Skip to main content

Home/ Diigo In Education/ Group items matching "nationalgeographic" in title, tags, annotations or url

Group items matching
in title, tags, annotations or url

Sort By: Relevance | Date Filter: All | Bookmarks | Topics Simple Middle
Mark Trerotola

http://www.nationalgeographic.com/ - 30 views

  •  
    A great website to review pictures and events from around the world.
Amy Roediger

Kids' Games, Animals, Photos, Stories, and More -- National Geographic Kids - 1 views

  •  
    The photos, activities, and games have great content. Plus, there are unusual science and animal videos too!
Glenn Hervieux

Nat Geo MapMaker Kits - National Geographic Society - 34 views

  •  
    Complete set of 11 map kits that students and teachers can use. Easy to assemble. The kits offer United States political and physical maps, world political and physical maps, maps of Asia, Africa, Europe, North and South America, Australia and Oceania, polar region maps, and maps of New England.
Glenn Hervieux

Americas MapMaker Kit - National Geographic Society - 18 views

  •  
    Could be student projects or teacher made. Easy to print and assemble.
Jason Schmidt

Underground Railroad--History of Slavery, Pictures, Information - 111 views

  •  
    Great interactive about the Underground Railroad.
Kelly Boushell

Xpedition Hall - 88 views

  •  
    Welcome to the interactive "museum" that takes you on geography journeys. Here you'll climb a mountain, hover over the Earth, speed across Europe, visit an archeological dig, and even order sushi-plus games, animations, and more!
Dianne Laycock

Mapping - National Geographic Education - 160 views

  •  
    Still in beta, but looking good.
James Spagnoletti

Göbekli Tepe -National Geographic Magazine--"Origin of Religion" - 36 views

    • James Spagnoletti
       
      Very cool photographs--take a look.  You will be doing your first art/artifact case studies this week. 
  • Most of the world's great religious centers, past and present, have been destinations for pilgrimages
  • Göbekli Tepe may be the first of all of them, the beginning of a pattern. What it suggests, at least to the archaeologists working there, is that the human sense of the sacred—and the human love of a good spectacle—may have given rise to civilization itself.
  • ...13 more annotations...
  • In the 1960s archaeologists from the University of Chicago had surveyed the region and concluded that Göbekli Tepe was of little interest. Disturbance was evident at the top of the hill, but they attributed it to the activities of a Byzantine-era military outpost.
  • Schmidt had come across the Chicago researchers' brief description of the hilltop and decided to check it out. On the ground he saw flint chips—huge numbers of them. "Within minutes of getting there," Schmidt says, he realized that he was looking at a place where scores or even hundreds of people had worked in millennia past.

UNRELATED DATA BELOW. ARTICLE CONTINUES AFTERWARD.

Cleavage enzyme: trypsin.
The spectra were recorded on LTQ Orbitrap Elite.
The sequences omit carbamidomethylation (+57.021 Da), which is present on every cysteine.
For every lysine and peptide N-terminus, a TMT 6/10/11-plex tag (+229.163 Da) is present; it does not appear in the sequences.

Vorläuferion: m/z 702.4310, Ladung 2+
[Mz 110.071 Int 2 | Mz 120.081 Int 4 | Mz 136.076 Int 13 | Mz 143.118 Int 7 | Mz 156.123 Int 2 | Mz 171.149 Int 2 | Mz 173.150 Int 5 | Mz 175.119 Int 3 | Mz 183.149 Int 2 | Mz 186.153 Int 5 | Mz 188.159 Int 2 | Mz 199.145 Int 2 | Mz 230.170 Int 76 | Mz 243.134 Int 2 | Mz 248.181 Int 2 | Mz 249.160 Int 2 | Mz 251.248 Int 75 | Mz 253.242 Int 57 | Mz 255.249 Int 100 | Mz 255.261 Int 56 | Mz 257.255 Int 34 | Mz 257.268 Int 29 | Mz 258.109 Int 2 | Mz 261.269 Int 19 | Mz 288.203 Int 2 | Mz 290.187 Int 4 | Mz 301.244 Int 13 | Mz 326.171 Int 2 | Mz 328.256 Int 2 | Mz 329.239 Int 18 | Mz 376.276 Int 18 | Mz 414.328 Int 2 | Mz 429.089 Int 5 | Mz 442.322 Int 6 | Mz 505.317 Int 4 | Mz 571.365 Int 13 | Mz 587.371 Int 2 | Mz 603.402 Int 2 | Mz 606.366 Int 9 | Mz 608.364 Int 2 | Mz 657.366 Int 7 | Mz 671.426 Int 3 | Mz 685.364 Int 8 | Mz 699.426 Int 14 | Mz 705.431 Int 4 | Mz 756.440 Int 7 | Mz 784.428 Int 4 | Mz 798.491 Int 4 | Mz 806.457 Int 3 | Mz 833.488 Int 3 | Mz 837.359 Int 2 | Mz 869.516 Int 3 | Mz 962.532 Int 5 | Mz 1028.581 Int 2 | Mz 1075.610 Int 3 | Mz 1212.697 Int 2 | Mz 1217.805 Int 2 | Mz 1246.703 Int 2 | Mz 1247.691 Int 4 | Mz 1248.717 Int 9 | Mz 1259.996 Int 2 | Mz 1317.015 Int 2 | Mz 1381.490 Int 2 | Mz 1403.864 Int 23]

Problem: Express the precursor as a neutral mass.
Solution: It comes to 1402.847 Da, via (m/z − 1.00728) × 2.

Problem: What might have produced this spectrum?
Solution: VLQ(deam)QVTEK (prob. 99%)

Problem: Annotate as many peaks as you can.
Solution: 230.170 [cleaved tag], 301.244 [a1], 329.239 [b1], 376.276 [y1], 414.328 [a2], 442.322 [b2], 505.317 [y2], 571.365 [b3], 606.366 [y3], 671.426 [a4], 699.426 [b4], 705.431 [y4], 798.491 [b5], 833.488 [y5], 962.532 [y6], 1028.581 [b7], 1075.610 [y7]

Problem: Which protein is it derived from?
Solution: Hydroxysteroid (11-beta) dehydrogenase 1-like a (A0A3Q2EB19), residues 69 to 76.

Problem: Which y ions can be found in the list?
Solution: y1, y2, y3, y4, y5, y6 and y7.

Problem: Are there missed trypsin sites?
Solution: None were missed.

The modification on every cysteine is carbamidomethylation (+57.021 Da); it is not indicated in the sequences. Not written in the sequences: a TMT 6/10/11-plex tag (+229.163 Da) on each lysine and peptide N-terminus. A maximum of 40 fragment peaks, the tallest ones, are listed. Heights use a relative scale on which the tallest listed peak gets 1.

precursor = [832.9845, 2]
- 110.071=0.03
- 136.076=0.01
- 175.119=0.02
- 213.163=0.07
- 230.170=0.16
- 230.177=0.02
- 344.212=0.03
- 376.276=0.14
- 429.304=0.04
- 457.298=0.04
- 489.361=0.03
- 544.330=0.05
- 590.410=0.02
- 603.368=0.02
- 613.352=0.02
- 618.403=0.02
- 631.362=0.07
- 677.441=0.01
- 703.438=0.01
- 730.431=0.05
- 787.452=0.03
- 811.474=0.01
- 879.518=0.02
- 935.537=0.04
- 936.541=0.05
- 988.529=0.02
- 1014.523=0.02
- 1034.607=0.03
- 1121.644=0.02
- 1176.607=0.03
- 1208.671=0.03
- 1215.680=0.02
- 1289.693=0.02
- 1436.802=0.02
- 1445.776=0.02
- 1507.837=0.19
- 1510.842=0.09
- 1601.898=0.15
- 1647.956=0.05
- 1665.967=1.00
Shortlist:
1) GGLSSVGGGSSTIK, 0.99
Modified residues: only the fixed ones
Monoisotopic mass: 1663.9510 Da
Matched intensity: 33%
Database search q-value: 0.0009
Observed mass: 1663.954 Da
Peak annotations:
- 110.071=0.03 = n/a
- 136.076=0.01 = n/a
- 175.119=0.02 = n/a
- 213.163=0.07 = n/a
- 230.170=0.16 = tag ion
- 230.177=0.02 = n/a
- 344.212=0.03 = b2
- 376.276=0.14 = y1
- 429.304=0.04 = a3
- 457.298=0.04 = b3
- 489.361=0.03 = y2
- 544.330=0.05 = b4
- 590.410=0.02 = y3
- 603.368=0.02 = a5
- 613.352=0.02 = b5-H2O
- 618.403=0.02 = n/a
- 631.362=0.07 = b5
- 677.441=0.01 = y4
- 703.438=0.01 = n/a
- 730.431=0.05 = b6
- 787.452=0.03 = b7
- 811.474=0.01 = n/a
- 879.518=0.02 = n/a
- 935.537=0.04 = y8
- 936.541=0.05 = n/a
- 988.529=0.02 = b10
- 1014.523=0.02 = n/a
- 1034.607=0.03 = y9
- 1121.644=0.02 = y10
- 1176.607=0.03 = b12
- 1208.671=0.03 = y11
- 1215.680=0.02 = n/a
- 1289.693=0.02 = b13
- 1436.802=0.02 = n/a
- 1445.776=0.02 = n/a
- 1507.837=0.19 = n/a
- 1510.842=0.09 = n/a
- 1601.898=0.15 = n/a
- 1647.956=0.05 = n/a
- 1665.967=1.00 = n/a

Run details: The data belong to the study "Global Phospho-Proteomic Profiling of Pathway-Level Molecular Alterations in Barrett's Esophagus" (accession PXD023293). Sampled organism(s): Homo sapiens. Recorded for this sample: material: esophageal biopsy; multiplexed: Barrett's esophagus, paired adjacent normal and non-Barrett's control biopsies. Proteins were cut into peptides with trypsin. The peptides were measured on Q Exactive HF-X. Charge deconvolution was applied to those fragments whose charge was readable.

• s the months and years went by, Schmidt's team
  • found a second circle of stones, then a third, and then more. Geomagnetic surveys in 2003 revealed at least 20 rings piled together, higgledy-piggledy, under the earth
  • The pillars were big—the tallest are 18 feet in height and weigh 16 tons. Swarming over their surfaces was a menagerie of animal bas-reliefs, each in a different style, some roughly rendered, a few as refined and symbolic as Byzantine art.
  • The circles follow a common design. All are made from limestone pillars shaped like giant spikes or capital T's. Bladelike, the pillars are easily five times as wide as they are deep. They stand an arm span or more apart, interconnected by low stone walls. In the middle of each ring are two taller pillars, their thin ends mounted in shallow grooves cut into the floor.
  • "They hadn't yet mastered engineering." Knoll speculated that the pillars may have been propped up, perhaps by wooden posts.
  • To Schmidt, the T-shaped pillars are stylized human beings, an idea bolstered by the carved arms that angle from the "shoulders" of some pillars, hands reaching toward their loincloth-draped bellies.
  • The stones face the center of the circle—as at "a meeting or dance," Schmidt says—a representation, perhaps, of a religious ritual.
  • As for the prancing, leaping animals on the figures, he noted that they are mostly deadly creatures: stinging scorpions, charging boars, ferocious lions. The figures represented by the pillars may be guarded by them, or appeasing them, or incorporating them as totems.
  • The site may have been built, filled in, and built again for centuries.
  • Bewilderingly, the people at Göbekli Tepe got steadily worse at temple building.
  • The earliest rings are the biggest and most sophisticated, technically and artistically. As time went by, the pillars became smaller, simpler, and were mounted with less and less care. Finally the effort seems to have petered out altogether by 8200 B.C. Göbekli Tepe was all fall and no rise.
Gerald Carey

MapMaker Interactive - National Geographic Education - 103 views

  •  
    Very nice interactive illustrating things like sea surface temperatures, tectonic plates, human populations - for any part of the world (I'm from Australia and it even had us covered!)
Suzanne Rogers

National Geographic Education - National Geographic Education - 68 views

  • This is an early preview of our new website. You are seeing only some of the planned features and content. New things will continue to roll out—and your opinion matters!
eeeeeks !!!

MapMaker Page Maps - National Geographic Education - 132 views

  •  
    Awesome interactive geography mapping tool
  •  
    What a valuable site! Thank you.
1 - 20 of 45 Next › Last »
Showing 20 items per page